Russia will let grain exports out if Ukraine de-mines the water around its Black Sea ports, says foreign minister Sergei Lavrov.
Ukraine is one of the world’s largest exporters of wheat, corn and sunflower oil, but Russia’s invasion and blockade of its ports have halted much of that flow, endangering food supplies to many developing countries.
But many of the ports are heavily mined. Russia claims that Ukraine is responsible for mining the waters of the Black Sea off its southern coast. Ukraine says the opposite.
There are 22 million tonnes of grain sitting in silos waiting to be shipped out of Ukraine.
Lavrov, speaking alongside his Turkish counterpart, Mevlüt Çavuşoğlu, in Ankara on Tuesday, said Russia is willing to open grain export corridors, but this depends on the Ukrainian side.
“To solve this problem, Ukraine should de-mine their ports, only after that can ships travel in the region,” he said.
Lavrov went on to dismiss the impact of the Ukraine war and naval blockade on global food prices.
“Western countries look at this as a catastrophe,” he said. “But the share of Ukrainian grain in the international market is just one per cent, so the food security crisis isn’t actually stemming from this war, we cannot say this situation will cause a food crisis.”
This is contested. According to the Observatory of Economic Complexity (OEC), Ukraine is the fifth largest exporter of wheat, accounting for seven per cent of global sales in 2019.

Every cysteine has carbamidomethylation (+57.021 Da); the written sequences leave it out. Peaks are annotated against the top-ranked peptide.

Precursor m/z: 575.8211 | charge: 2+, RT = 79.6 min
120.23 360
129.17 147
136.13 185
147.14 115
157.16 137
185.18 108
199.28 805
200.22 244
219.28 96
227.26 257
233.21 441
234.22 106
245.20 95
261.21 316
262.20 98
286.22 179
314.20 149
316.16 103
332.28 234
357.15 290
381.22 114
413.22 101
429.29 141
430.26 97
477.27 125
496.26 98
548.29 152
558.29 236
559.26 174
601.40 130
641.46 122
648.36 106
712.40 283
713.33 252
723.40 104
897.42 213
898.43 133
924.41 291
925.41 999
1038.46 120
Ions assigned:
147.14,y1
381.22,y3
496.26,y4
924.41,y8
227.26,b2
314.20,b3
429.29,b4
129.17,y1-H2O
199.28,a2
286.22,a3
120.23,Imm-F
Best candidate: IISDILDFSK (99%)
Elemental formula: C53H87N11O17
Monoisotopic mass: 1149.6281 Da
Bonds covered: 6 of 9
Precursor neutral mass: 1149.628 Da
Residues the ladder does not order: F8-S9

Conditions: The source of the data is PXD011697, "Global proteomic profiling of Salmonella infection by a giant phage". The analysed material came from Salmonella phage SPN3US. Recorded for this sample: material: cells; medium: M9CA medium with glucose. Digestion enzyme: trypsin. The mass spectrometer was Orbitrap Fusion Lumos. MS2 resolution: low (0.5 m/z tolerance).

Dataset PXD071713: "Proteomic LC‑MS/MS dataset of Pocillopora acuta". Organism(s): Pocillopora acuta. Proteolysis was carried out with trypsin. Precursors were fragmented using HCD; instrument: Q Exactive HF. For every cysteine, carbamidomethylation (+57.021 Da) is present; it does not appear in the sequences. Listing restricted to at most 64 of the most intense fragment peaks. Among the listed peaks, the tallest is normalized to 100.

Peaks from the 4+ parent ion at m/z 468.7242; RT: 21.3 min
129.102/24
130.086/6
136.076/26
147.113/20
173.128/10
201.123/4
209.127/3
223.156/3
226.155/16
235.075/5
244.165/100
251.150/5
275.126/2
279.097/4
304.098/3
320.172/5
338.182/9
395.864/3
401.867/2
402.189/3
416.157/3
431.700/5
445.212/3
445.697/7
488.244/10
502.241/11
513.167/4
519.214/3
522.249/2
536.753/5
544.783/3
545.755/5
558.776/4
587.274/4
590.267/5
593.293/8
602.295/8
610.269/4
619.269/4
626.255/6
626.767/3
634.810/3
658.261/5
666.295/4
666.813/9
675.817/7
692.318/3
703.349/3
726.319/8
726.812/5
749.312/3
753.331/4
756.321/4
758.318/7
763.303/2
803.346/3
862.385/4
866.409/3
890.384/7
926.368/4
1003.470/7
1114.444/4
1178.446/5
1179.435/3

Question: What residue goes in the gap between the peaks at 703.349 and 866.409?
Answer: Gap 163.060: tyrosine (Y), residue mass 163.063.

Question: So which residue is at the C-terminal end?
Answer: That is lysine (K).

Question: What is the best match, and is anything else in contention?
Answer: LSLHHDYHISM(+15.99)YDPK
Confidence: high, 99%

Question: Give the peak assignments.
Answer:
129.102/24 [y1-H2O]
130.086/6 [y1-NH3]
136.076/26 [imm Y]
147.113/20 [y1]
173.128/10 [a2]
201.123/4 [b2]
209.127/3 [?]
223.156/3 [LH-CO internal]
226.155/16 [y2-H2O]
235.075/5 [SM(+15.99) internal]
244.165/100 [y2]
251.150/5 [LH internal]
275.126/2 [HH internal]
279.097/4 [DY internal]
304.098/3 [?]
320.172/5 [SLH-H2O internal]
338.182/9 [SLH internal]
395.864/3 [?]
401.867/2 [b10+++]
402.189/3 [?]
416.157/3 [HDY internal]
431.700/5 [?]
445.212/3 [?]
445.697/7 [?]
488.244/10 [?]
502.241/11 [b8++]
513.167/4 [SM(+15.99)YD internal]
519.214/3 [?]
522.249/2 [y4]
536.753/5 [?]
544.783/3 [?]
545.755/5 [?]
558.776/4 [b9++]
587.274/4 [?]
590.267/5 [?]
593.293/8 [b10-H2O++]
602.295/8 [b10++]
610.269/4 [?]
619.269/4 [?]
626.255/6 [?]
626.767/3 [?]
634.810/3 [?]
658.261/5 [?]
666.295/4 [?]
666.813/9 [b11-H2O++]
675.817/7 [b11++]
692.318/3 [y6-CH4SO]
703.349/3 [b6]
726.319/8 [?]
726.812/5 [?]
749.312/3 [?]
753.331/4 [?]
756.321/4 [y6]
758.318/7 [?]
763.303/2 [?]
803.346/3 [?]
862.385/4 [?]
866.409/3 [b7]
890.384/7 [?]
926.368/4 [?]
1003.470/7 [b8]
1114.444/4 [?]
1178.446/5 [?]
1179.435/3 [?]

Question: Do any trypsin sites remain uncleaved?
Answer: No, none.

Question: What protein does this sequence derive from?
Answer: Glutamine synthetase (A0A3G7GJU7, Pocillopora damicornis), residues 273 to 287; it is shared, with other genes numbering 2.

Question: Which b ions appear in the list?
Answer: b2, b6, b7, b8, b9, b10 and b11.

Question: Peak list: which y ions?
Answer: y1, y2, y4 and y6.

World wheat prices soared 20% in March, following the Russian invasion.
This prompted the United Nations (UN) to issue a warning that millions were being pushed to the brink of starvation.
Russia’s top diplomat said a UN proposal to restore Ukrainian grain exports “could be beneficial.” But added it was a “symbolic step”.
Since Russia invaded Ukraine in late February, Turkish authorities have deactivated at least three mines that drifted into the Bosphorus from the Black Sea, where they threaten international shipping.
Floating mines have also been detected and defused off the coast of Romania.
The UK Ministry of Defense has previously said it has high confidence that these mines were set adrift by Russian activity in the Black Sea, although it added their origin is “unclear and disputed”.
In March, Russia’s intelligence service, the FSB, claimed at least 420 naval mines were drifting in the Black Sea following a storm. It alleged the mines were laid by the Ukrainian side.
“The efforts of my Turkish counterpart are of vital importance, they are doing their best to make sure the vessels and ships can be removed from the ports,” said Lavrov.
He was referring to a Turkish proposal to accompany grain carrying ships crossing the Black Sea.
Most wheat from Ukraine is exported via ships to the Middle East and Africa.
“On our side, there are no obstacles or challenges, the Russian Federation is not creating any obstacles for the passage of ships or vessels, we are not preventing anything,” Lavrov said. “We are opening corridors for grain transportation and working on that with our Turkish friends.
“Zelenskyy has said he’s against the demining process…so the ball is in their court, the problem doesn’t lay with us in that regard,” he added.